What else do you write besides travel?

Fiction and humor. Examples of both appear on this website.

Anything else we should know about you?

As a photographer, I publish my travel photographs with my articles and sometimes with the articles of others. My more personal work has been exhibited at Leica Gallery (New York) and elsewhere. A selection of my photographs appears in the gallery that is part of this website.

What kind of photographs do you take?

The commercial work is what is known as "travel editorial," meaning color images made to accompany my articles and those of other travel writers. What I call my personal work is strictly in black-and-white and is in the fine-art photography category known as "street photography," meaning they are impromptu, unposed images of real life.

Who are your influences? And please spare me the cutesy Beethoven reference.

Henri Cartier-Bresson, Ansel Adams, August Sander, Erich Salomon and Arnold Newman. I also admire the work of Sebastião Salgado, Ralph Gibson and Lucien Clergue, among others.

How does the method of writing compare with the method of photography?

Writing requires absorption in the subject-especially a living, breathing subject-while photography requires that you maintain a watchful distance. I don't think that I could have made the photograph of Al Hirschfeld which appears in the photo gallery of this website if I were the one interviewing him at the time, rather than another writer. Although I was physically in closer proximity to Hirschfeld than the writer, the writer was fully engaged by him, and I was separated from him by the transparent wall that goes up whenever you peer through a camera.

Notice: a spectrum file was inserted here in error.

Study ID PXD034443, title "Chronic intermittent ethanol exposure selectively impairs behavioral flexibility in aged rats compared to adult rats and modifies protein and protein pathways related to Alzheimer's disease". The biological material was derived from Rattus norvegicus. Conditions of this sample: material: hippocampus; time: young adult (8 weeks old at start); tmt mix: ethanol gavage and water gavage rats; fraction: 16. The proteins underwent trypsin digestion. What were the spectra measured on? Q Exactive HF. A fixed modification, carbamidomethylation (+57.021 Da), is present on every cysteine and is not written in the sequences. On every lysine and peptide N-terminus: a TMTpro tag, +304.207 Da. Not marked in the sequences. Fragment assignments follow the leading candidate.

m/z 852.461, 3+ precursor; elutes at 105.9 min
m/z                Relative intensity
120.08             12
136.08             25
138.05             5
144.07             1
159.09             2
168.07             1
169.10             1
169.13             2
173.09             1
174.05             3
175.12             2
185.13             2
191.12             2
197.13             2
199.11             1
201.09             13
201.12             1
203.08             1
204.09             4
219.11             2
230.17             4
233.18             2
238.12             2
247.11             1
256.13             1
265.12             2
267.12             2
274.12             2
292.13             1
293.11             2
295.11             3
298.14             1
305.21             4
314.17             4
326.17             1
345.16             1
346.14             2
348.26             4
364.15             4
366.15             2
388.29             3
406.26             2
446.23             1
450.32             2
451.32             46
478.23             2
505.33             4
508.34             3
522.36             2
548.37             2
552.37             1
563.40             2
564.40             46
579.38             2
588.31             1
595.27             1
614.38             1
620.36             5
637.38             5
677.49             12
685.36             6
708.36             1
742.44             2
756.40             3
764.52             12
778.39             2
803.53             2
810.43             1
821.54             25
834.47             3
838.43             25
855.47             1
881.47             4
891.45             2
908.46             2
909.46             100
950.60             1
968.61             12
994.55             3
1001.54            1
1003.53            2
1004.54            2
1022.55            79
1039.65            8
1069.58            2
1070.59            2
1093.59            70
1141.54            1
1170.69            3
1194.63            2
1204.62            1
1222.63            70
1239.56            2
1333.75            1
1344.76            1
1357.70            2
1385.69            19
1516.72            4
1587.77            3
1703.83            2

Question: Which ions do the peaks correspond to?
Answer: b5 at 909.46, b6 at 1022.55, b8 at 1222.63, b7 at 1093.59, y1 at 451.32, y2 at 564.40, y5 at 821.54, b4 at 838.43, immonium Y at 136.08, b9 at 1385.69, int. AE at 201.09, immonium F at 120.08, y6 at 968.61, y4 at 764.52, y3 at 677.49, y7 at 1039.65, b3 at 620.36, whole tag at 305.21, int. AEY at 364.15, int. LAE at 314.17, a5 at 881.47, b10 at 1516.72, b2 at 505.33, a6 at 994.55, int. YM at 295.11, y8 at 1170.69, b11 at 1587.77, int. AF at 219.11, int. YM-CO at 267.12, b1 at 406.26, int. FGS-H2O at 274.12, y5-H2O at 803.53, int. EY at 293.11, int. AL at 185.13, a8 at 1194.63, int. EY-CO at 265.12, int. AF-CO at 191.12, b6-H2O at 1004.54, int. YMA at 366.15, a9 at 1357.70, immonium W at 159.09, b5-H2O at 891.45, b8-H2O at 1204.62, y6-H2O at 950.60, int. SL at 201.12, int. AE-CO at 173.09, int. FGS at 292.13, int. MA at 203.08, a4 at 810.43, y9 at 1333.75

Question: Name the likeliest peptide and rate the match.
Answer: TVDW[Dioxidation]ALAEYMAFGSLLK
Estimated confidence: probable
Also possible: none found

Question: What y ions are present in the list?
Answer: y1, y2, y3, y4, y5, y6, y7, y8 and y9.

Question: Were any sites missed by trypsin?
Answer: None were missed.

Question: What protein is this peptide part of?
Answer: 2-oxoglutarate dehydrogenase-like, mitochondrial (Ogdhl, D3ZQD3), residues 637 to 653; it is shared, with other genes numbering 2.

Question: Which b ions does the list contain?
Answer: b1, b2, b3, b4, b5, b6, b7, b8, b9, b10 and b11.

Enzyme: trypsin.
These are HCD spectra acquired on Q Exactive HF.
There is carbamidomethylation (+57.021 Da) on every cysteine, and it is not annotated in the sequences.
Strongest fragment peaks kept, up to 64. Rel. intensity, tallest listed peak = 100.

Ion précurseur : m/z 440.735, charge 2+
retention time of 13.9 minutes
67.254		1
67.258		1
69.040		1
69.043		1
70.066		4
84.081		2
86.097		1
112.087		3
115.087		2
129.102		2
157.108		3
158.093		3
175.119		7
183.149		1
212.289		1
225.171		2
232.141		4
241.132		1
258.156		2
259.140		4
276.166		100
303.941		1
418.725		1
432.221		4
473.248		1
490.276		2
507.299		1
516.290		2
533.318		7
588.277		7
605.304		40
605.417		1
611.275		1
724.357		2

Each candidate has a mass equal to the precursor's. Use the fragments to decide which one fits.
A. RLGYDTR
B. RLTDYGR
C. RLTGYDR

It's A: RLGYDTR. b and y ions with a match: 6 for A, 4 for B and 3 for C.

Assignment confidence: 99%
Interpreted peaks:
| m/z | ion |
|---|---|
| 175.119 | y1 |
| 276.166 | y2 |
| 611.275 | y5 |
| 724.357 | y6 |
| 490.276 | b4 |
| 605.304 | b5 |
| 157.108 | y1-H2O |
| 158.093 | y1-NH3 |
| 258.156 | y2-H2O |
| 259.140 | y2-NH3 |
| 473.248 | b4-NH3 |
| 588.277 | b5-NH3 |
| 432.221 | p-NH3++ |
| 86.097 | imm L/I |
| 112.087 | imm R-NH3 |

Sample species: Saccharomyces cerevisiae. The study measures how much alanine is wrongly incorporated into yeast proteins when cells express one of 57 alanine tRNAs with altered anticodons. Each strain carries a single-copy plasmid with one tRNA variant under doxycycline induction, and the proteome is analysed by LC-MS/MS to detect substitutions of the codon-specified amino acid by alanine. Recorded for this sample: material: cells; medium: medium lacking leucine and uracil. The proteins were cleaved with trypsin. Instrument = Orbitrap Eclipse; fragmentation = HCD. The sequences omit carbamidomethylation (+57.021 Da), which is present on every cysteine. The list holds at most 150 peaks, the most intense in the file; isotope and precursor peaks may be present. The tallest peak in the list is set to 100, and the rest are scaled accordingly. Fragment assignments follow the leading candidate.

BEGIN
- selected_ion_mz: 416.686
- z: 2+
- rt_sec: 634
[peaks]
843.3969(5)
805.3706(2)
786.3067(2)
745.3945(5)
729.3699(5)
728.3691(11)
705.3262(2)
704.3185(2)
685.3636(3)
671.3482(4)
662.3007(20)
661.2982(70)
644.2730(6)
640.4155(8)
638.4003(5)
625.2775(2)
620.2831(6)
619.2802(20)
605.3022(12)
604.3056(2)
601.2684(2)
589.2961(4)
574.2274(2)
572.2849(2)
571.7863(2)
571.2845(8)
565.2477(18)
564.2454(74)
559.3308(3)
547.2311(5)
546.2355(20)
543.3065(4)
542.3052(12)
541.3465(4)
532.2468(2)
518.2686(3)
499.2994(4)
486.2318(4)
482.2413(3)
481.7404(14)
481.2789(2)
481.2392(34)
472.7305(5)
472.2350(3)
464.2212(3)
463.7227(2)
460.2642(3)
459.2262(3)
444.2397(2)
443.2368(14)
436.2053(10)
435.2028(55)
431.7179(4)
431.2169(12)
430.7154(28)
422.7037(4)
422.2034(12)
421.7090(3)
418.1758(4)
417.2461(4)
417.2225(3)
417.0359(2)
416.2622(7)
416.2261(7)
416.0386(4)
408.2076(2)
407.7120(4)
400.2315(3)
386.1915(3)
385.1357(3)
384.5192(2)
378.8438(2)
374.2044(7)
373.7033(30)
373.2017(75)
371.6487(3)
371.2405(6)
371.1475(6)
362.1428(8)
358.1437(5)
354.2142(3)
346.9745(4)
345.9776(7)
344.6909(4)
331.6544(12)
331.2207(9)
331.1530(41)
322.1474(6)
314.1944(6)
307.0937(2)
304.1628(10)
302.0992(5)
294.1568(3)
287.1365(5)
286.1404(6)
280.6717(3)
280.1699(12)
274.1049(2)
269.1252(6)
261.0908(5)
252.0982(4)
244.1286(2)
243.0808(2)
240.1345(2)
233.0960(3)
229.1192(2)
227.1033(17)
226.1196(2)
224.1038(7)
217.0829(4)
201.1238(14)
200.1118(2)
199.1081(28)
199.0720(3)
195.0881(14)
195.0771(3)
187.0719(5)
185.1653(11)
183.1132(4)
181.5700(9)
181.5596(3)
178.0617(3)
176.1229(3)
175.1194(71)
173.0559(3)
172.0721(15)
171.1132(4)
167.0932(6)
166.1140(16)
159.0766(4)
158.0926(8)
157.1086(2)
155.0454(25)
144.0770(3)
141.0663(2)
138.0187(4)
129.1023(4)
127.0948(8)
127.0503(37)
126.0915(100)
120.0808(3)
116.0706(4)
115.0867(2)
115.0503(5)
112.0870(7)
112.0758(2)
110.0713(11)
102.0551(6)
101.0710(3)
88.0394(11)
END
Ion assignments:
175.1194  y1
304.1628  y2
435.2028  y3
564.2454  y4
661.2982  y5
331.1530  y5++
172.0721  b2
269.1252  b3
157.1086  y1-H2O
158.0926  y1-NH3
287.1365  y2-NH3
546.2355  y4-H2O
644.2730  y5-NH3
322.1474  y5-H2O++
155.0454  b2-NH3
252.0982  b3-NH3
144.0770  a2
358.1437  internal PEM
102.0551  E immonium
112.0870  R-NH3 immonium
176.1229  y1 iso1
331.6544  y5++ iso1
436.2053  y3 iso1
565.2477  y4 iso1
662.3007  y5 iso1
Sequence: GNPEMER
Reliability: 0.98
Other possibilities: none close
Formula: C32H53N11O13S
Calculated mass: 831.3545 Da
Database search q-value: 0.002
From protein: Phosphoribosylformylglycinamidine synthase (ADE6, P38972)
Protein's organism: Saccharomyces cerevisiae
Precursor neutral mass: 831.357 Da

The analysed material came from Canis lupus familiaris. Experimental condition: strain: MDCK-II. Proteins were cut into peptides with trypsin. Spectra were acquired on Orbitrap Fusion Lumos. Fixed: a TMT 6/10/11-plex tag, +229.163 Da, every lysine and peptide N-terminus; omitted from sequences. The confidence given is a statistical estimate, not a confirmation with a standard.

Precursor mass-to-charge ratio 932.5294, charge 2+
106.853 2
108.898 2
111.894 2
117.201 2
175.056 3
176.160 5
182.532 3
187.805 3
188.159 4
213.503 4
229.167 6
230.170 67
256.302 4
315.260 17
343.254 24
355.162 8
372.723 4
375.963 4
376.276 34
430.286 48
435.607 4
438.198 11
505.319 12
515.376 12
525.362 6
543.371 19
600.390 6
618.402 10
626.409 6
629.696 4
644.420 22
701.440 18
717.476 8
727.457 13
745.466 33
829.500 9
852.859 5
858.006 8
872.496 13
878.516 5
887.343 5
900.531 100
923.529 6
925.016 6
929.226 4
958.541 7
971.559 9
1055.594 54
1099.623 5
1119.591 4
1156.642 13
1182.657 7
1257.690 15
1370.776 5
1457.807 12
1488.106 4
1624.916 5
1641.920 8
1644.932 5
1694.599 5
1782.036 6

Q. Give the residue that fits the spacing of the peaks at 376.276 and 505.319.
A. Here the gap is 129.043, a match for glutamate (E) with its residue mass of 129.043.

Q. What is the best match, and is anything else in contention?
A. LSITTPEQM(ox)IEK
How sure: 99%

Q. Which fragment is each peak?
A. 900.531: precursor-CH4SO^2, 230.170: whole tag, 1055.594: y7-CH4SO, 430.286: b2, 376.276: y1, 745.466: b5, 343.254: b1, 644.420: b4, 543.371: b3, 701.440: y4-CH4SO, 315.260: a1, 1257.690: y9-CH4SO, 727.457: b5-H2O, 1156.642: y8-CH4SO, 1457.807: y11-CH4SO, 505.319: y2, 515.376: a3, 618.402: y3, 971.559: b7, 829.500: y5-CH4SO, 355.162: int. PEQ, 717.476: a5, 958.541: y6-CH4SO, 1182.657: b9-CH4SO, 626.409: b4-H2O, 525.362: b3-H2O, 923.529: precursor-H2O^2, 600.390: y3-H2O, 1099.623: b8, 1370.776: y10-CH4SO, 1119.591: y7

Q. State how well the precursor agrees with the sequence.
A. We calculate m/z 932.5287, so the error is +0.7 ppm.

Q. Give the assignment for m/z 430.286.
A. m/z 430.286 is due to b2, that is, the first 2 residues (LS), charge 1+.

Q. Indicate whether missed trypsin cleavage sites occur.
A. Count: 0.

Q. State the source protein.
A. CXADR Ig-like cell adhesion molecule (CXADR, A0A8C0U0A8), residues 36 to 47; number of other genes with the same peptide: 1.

The formative aspects of writing can be carried out wherever in the world that you can find a stable surface on which to place a sheet of paper. The quality of the work is almost entirely independent of the tools that you use. (To those who like to compare the relative qualities of computers, remember: Shakespeare wrote his oeuvre with quill pens.) In photography, in contrast, the "decisive moment" (to use Henri Cartier-Bresson's famous phrase) occurs in a split second, and only on location. Also, the success of a photograph depends in no small part on the quality of the equipment used and how well optimized it is for the task at hand. Whenever I shell out for expensive photo equipment, I am prone to reflect on Shakespeare, who, for his quills, needed only a willing goose.

But is there a deeper relationship between good writing and good photography? Only that each should, in its own way, enrich our lives by helping us understand life. It's an illusion that we will truly understand life, but what a necessary illusion it is.

A SAMPLE OF NEWSPAPERS AND MAGAZINES IN WHICH THE WRITING AND PHOTOGRAPHS OF ALAN BEHR APPEAR:

The Boston Globe
The Charlotte Observer
Chicago Tribune
The Cincinnati Enquirer
Continental Magazine
The Dallas Morning News
The Denver Post
Diversion
Forbes FYI
The Globe and Mail
The Kansas City Star
Los Angeles Times
Newsday
The New Orleans Times-Picayune
The Philadelphia Inquirer
Robb Report
St. Petersburg Times
The Salt Lake Tribune
The San Diego Union-Tribune
San Juan Star
The Seattle Times
The South Florida Sun-Sentinel
Der Spiegel
Town and Country







Alan Behr